Disconnect the trap from the tub, remove any clips, fasteners or screws that hold the tub to the wall, and demolish the old cast iron tub with a sledgehammer. Remove the sink and toilet. Turn off the electricity at the main panel and remove light fixtures. Cap the wires with wire connectors. Then rip out the wall finishes and surfaces clean down to the studs and pull out any insulation. If your ceiling is in good shape, use a utility knife to cut the drywall along the edges so the wall materials will separate cleanly from the ceiling.
The average bathroom remodel costs $10,436 Most homeowners spend between $5,968 and $14,905. You can spend as little as $3,500 to $7,000 updating the essentials in a small or medium-sized bathroom. On a large or master bath, you could spend $25,000 or more. Labor averages 50 percent of the total project price at about $65 per hour. Expect pricing to vary regionally up to 20 percent due mainly to labor. Material prices stay roughly the same across the country.
After removing your shower head and handle, cover your shower floor with newspaper. Take your hammer and chisel and start from the bottom corner. Gently place the chisel on the side of tile and use your hammer to push the tile out. Start gently. As you move on, you may have to use some real elbow grease to get these tiles out. Once all tile has been removed, chisel off any remaining mortar as well.

The Save My Reno team definitely had a huge task on their hands. This dark and dingy bathroom was in desperate need of a little TLC.

Related: 20 Clever Ways to Save Money in Your Bathroom

There is no way around it: it costs more to remodel quickly than it does to take your time. This is primarily because a quick remodel really requires a general contractor (GC) to coordinate the project with various subcontractors (plumbers, electricians, tiling contractors), and you are paying for the general contractor's skill and experience. While it is possible for a homeowner to serve as his or her own general contractor—interviewing, hiring, supervising, and paying individual professionals to do their work in order—this is always a slower process than allowing a GC to coordinate his preferred subcontractors. Hiring your own subcontractors, though, can save you quite a bit of money, as you eliminate the time and overhead of the general contractor.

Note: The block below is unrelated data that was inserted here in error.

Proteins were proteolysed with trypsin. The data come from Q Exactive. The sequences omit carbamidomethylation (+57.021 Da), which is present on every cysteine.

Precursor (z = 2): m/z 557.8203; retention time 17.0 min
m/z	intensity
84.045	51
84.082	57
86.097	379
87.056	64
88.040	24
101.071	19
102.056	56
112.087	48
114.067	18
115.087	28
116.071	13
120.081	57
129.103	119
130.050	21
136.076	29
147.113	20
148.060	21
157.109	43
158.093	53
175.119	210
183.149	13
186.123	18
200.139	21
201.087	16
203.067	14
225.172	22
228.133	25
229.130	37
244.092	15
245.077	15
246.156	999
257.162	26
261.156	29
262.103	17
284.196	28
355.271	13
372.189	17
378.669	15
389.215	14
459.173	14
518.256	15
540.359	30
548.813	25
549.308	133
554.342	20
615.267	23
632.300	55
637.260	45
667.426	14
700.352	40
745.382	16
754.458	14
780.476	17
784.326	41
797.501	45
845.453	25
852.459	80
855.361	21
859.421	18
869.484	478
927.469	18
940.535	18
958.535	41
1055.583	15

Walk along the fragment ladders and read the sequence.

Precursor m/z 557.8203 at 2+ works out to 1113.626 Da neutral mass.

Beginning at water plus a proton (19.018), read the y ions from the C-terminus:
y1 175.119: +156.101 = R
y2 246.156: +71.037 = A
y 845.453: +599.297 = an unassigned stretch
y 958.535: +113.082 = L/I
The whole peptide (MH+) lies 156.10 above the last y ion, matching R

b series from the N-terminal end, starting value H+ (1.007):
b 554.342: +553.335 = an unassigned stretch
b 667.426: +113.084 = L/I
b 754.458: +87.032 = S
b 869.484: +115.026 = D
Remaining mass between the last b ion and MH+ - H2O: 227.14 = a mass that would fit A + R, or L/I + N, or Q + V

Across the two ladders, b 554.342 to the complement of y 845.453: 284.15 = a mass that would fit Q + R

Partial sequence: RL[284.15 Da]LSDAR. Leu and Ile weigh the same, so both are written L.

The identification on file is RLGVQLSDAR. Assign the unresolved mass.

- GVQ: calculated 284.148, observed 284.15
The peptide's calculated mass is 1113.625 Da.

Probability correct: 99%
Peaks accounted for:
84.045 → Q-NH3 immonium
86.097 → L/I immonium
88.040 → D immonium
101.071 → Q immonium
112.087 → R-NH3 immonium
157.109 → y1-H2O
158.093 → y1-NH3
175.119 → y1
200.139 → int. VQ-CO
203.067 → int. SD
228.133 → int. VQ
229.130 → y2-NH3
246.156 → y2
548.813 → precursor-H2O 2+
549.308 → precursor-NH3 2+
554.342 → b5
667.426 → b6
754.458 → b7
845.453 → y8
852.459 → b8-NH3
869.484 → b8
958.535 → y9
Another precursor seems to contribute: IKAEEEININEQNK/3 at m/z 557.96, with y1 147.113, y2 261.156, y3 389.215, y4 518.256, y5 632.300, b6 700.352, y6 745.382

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The Save My Reno team definitely had a huge task on their hands. This dark and dingy bathroom was in desperate need of a little TLC.

Related: 20 Clever Ways to Save Money in Your Bathroom

This eclectic bath got a one-of-a-kind floor with a pebble-tile "rug" created with mesh-back river rock tile squares. Using just a few pieces of the more expensive pebble tile adds a luxe touch to the bathroom without adding much to the remodeling costs. The pebble tiles are the same color as the border tile, which creates an uninterrupted visual plane along the floor -- and helps the small bath feel larger.
Tile the walls first, then the floor. When tiling around the window, keep the tile about 1/8 in. away from the glass block. Tile the floor, starting by carefully snapping center lines to lay out border strips and field tile. Work from those lines to get evenly spaced tiles throughout the floor. Grout the walls and floors but caulk the inside corners between floors and walls and where walls meet.

Wall and Floor Tile: Ceramic, porcelain and natural stone are popular picks for floor tile in bathrooms. Materials will be the deciding factor here, but natural stone often costs more to install because it is difficult to cut and place. From natural stone and classic ceramic to glass and mosaic styles that mimic natural materials, wall tile options vary.
Inexpensive shelves from a home center transform the wall above the toilet to provide a storage spot for bathroom essentials. Throughout the bathroom, a simple light-and-dark scheme helps the space appear larger, and the same scheme was applied to the vignette above the toilet. The dark tones on the shelves, picture frames, and art contrast with the white towels, photo mats, and bud vase.
You’ll spend $3,000 to $8,000 on the typical remodel. Anywhere from 40 to 65 percent of a bath upgrade cost comes from labor. However, doing any project yourself means no insurance and added fees if something goes wrong. Hire a professional for any work you’re not comfortable doing, such as the plumbing and electrical. Consider the pros and cons of DIY vs professional bathroom remodeling.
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